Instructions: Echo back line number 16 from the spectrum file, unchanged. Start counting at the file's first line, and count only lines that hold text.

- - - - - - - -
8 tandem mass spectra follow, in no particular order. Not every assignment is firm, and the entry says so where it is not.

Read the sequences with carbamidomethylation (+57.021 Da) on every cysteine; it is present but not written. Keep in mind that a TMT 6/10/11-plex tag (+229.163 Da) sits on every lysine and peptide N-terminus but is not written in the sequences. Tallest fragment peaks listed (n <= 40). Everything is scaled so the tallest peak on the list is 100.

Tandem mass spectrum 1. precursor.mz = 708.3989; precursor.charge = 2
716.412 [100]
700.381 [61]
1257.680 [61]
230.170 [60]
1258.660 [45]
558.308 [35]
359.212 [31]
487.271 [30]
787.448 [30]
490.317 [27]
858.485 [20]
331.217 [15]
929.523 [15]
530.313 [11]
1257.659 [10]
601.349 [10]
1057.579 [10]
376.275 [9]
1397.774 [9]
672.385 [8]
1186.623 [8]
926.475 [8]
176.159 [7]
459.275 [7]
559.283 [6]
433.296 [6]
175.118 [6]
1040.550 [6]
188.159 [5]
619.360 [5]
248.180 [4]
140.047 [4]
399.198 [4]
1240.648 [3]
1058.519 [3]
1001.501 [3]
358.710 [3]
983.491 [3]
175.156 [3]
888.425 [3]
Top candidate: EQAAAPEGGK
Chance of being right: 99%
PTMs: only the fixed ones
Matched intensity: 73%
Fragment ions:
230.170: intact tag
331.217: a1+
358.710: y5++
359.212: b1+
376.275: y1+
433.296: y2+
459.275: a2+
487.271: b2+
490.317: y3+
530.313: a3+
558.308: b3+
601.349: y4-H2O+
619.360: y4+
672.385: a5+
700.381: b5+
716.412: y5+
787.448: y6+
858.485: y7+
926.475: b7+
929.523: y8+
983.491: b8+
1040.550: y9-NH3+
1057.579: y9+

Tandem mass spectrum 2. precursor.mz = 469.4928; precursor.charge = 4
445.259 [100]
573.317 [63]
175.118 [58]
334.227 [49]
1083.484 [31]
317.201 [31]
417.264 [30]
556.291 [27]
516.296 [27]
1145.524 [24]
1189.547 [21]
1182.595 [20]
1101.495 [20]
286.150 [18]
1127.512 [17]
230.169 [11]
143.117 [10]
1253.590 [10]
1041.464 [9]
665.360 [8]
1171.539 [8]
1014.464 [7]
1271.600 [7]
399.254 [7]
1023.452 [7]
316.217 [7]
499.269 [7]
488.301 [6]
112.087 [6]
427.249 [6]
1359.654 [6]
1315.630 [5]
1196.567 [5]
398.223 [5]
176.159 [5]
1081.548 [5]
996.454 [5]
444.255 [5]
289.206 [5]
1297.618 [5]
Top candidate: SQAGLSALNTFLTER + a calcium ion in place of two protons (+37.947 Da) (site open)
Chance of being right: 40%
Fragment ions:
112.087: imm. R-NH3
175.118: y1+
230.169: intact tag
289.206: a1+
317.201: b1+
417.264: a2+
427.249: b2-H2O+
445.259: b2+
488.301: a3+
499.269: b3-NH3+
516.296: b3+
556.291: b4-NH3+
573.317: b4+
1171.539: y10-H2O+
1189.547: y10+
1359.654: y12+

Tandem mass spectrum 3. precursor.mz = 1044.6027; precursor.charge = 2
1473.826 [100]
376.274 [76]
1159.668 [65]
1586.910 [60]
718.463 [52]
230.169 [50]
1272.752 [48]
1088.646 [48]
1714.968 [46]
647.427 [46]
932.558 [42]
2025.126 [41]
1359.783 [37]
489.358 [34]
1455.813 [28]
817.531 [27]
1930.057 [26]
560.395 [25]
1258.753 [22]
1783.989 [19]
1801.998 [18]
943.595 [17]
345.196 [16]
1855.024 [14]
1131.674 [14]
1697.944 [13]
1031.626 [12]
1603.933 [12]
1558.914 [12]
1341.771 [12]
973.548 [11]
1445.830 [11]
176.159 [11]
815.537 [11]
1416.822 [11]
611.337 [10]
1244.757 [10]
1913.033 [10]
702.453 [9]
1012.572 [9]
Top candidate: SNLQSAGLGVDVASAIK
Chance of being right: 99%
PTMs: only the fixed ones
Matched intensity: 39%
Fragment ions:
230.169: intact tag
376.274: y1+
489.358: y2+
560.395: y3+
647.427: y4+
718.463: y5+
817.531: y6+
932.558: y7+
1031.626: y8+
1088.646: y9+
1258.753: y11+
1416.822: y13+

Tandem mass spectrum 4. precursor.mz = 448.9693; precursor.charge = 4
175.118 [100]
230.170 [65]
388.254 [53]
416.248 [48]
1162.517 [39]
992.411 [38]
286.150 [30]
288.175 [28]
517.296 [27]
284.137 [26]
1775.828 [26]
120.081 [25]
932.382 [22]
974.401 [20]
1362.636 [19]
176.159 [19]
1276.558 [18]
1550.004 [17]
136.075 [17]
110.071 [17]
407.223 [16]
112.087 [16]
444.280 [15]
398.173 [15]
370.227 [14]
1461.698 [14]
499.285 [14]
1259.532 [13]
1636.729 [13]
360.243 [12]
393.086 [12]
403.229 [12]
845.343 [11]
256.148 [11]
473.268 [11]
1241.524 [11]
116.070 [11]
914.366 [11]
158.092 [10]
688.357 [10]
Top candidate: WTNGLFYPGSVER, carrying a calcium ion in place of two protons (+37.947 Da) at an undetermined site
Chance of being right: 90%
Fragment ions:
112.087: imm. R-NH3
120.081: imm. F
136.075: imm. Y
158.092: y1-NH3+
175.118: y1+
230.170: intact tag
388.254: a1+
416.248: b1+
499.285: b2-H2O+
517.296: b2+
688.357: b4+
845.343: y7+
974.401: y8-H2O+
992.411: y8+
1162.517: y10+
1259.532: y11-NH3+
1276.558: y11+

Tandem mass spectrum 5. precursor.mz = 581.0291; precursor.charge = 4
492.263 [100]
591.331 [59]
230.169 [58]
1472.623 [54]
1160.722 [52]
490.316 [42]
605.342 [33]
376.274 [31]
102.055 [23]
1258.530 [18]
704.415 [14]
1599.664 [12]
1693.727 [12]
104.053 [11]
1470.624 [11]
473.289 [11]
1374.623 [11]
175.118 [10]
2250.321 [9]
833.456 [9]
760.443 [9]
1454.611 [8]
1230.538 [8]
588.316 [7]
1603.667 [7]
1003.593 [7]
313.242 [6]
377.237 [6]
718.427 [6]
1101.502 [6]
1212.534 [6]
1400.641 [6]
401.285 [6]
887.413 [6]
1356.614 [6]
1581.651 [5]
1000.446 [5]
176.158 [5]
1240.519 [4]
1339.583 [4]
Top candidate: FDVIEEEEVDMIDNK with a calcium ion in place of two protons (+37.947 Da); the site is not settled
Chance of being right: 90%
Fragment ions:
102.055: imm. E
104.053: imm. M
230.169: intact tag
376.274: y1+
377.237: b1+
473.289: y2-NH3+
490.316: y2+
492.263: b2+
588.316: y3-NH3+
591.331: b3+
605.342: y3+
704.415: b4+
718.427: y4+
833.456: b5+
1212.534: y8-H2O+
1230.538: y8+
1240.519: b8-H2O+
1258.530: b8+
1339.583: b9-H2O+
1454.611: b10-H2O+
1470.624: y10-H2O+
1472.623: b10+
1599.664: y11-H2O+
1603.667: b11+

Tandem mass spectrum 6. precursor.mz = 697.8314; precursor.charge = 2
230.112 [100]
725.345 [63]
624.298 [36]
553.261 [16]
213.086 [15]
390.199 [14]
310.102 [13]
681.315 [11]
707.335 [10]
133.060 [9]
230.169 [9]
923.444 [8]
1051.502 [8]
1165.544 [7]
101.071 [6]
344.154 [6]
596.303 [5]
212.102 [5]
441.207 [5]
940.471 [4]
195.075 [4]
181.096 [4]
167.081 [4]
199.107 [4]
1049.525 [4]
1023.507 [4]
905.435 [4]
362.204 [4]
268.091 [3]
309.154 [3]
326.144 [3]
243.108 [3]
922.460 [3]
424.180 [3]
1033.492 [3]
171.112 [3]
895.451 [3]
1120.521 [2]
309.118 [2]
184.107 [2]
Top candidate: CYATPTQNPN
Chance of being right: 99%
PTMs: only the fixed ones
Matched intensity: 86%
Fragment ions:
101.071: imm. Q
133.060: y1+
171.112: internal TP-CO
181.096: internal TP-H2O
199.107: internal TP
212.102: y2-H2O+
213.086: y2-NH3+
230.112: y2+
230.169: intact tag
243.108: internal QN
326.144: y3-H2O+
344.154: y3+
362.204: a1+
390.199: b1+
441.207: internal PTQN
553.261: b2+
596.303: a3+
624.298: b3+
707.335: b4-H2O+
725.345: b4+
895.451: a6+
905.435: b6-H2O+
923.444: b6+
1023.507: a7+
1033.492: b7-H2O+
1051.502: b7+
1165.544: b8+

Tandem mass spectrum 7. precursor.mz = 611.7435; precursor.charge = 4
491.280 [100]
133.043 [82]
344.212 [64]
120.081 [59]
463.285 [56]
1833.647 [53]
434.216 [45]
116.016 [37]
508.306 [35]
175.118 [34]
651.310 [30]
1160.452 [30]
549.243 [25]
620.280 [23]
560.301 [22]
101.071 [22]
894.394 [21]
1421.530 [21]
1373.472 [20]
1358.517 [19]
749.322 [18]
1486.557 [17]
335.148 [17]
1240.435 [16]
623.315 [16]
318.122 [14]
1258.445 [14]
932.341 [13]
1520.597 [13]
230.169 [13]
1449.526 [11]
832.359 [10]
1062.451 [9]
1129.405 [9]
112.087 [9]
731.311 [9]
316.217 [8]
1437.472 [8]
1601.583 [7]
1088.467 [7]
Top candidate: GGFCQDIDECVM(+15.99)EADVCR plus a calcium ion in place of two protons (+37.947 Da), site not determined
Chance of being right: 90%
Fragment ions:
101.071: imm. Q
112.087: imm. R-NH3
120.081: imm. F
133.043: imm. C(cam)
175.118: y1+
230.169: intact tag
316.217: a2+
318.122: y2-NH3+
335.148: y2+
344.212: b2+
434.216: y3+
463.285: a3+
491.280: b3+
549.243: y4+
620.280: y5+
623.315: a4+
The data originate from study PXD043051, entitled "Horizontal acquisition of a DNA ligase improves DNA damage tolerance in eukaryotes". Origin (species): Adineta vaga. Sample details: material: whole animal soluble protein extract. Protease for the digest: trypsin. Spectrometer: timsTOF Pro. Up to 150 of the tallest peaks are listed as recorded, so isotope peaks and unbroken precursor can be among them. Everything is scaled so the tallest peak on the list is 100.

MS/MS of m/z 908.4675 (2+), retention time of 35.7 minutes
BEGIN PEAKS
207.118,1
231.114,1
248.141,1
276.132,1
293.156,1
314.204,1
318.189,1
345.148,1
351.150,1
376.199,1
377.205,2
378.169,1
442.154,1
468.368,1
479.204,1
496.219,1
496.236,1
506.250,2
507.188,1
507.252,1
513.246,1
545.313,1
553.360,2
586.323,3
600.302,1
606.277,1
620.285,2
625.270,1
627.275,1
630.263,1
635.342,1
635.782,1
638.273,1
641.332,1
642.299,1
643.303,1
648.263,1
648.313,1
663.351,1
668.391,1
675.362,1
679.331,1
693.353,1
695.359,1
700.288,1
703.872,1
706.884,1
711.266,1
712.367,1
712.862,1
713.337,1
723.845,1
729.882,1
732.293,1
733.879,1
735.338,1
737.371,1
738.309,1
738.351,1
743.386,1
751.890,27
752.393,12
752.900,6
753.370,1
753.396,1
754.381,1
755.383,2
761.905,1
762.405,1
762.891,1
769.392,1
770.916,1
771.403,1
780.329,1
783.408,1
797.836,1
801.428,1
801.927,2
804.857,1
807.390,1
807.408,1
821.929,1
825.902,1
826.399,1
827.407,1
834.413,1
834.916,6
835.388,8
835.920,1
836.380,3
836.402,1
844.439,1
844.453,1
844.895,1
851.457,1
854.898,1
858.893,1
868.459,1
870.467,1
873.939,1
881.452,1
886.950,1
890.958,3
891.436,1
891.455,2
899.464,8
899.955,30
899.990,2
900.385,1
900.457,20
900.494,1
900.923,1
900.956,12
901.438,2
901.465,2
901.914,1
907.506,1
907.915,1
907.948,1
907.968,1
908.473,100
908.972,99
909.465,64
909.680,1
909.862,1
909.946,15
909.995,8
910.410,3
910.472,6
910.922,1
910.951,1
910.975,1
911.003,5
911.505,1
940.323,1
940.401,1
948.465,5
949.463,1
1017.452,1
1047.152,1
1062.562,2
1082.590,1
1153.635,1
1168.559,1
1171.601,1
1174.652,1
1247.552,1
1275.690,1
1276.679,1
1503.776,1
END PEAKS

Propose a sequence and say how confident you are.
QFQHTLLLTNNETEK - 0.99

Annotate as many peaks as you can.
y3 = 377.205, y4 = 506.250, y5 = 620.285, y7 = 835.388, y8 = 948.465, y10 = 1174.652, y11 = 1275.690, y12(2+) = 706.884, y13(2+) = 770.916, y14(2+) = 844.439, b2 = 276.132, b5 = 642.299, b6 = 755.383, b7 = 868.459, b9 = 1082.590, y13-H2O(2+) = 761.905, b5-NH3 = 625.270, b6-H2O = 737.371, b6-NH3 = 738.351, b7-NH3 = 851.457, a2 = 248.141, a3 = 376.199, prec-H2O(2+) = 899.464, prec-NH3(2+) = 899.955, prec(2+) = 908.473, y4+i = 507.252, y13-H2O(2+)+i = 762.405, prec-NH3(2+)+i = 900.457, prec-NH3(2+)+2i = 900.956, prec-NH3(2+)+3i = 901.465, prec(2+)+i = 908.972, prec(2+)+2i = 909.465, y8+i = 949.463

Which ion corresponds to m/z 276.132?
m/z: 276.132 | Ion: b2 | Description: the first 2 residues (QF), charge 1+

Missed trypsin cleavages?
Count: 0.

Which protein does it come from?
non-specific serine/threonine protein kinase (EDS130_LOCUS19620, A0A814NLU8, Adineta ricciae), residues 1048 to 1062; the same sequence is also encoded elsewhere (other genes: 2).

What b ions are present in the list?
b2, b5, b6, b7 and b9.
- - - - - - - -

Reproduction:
929.523 [15]